The property at 1 Tanglewood Lane was bought by Ralph W. Crocker in 1939 with plans to build an English type dwelling designed by Chicago architect, Charles Patterson and built by Walter Fay. Ralph and his wife, Marie, built the home in 1941 for a cost between $20,000 - $ 30,000. Ralph Crocker was the son of Elgin builder Rienzi Crocker and Marie was the daughter of Charles Kerber, founder of Kerber Packing Company.

Ralph was president of Elgin High School Class of 1899 and in 1910, was secretary-treasurer of the Elgin Silver Plate Company. In the years preceding WWI, Ralph was the manager of the Star Theater at 100-102 S. Grove Avenue, a live entertainment venue. Motion pictures became popular in the years after the war when people were more open to change and innovation and prosperity swept the nation. In the early '20s, Ralph Crocker left the star and opened the Crocker Theater next to start in September of 1923.

The Crocker Theater was designed by notable Elgin architect, W. W. Abell and was built to be fireproof, a popular method of construction in that era. It was made of concrete and steel with the latest in ventilating systems and had a capacity of 1,600 people! The orchestra contained a pipe organ and seats in the theater were designed so that no one's views were obstructed. Doors of gold finish gave access to a lounge, aisles were carpeted to reduce noise and walls were done in soft colors. After operating the Crocker Theater for a number of years, Crocker leased it to Great State Theaters and moved on. He worked in the administrative end of the Kerber Packing Company until he retired. Ralph passed away in 1960 at the age of 76 years old.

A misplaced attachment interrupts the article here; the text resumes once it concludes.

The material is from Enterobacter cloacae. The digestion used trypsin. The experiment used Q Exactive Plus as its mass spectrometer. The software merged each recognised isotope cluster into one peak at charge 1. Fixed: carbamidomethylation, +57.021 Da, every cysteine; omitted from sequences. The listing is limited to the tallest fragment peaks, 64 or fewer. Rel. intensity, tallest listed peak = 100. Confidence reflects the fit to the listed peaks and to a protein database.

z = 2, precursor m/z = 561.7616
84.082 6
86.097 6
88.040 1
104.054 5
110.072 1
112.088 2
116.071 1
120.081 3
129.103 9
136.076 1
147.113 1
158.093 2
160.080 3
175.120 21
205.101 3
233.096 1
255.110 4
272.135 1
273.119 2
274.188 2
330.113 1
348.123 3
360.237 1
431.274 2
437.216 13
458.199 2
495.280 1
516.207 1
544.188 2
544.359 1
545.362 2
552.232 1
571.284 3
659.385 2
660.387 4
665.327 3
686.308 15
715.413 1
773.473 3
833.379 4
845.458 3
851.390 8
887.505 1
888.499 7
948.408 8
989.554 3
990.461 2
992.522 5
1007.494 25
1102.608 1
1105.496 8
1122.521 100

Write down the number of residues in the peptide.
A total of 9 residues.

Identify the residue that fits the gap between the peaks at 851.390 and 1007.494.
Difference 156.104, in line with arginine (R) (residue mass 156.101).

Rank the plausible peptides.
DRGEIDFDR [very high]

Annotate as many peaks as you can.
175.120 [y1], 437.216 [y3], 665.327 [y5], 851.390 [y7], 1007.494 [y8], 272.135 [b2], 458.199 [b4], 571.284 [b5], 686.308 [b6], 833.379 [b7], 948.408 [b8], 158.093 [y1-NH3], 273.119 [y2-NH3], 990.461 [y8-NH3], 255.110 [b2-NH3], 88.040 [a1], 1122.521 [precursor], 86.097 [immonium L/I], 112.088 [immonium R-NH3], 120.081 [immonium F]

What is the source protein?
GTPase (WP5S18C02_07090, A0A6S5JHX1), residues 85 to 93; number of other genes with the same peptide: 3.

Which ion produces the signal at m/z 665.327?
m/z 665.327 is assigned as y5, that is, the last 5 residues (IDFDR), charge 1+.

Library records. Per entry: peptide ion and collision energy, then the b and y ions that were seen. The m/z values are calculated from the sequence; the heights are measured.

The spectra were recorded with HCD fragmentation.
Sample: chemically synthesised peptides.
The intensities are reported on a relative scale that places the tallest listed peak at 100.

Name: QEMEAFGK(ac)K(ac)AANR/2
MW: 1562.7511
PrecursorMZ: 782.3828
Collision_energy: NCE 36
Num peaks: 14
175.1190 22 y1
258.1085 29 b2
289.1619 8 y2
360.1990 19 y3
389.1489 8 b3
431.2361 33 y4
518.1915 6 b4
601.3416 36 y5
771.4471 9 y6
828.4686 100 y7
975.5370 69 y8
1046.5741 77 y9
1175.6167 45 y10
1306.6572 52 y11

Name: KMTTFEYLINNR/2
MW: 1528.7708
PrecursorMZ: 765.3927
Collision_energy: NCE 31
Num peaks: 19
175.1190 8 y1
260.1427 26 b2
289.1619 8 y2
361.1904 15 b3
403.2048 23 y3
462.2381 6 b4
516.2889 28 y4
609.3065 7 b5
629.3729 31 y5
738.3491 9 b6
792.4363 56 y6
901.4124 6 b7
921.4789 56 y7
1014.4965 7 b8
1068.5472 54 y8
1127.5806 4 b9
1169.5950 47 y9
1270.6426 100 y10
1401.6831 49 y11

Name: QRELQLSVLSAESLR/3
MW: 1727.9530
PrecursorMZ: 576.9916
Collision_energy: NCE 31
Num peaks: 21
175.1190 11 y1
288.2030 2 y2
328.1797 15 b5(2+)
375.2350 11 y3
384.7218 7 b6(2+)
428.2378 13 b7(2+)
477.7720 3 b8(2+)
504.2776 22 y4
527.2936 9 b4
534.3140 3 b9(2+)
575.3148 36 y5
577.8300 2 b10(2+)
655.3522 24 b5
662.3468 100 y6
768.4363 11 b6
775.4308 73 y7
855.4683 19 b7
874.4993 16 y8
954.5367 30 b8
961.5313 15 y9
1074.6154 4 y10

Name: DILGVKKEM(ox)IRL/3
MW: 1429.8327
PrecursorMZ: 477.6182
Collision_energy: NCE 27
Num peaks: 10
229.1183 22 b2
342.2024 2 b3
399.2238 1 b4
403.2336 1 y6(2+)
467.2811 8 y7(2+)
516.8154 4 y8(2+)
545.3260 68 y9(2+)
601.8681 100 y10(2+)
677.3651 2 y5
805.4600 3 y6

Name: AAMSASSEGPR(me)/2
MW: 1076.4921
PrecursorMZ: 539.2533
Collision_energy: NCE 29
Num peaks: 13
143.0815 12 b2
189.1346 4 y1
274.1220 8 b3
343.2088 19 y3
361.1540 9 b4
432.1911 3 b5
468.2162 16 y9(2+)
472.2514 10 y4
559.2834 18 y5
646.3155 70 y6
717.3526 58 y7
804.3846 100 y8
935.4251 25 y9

Emerson Crocker, son of Ralph and Marie, was also president of his High School Class, graduating in 1928. He graduated from Northwestern University with a degree in journalism and attended the Yale Drama School. His lifelong career included directing plays in the Elgin area for the Little Theater and Valley Summer Players; working at MGM and Universal Studios in Hollywood; working with Charles Laughton and Orson Welles where he wrote, directed, and produced plays with Welles; and wrote scripts for popular radio shows in New York City. 

Alice Crocker, Ralph and Marie's daughter, moved to New York City. She returned to Elgin yearly to her family's home. Apparently neither Emerson nor Alice married or had children. Upon Emerson's passing in 1971, Alice was the sole heir of the Crocker estate, worth over $500,000. In 1977, Tanglewood was sold from a trust to the owners of the Artistic Carton Company who kept the home until 2003.


1 Tanglewood Lane is considered of a Colonial Revival Ranch. Details found on homes of this era are usually minimal and the use of shutters and porch supports in the colonial style were common. The main body of the one story house is brick, has a side gabled roof, and has a wing on either end not clad in brick. Ribbon windows are used throughout the house and in the main body in vertical stacks, contributing to its horizontality. The front entry porch in the main body is recessed, has flattened arches with plain supports and contains the front door balances with windows on either side. The side gabled roof and the entry porch are evocative of the Neoclassical style. Shutters, original to the house, add decorative detail to all three sections of the house. Although two wide chimneys are seen on the exterior, the north one is a dummy, built to balance the other.



Sources: 2003 Heritage Plaque Application; Audio: TextAloud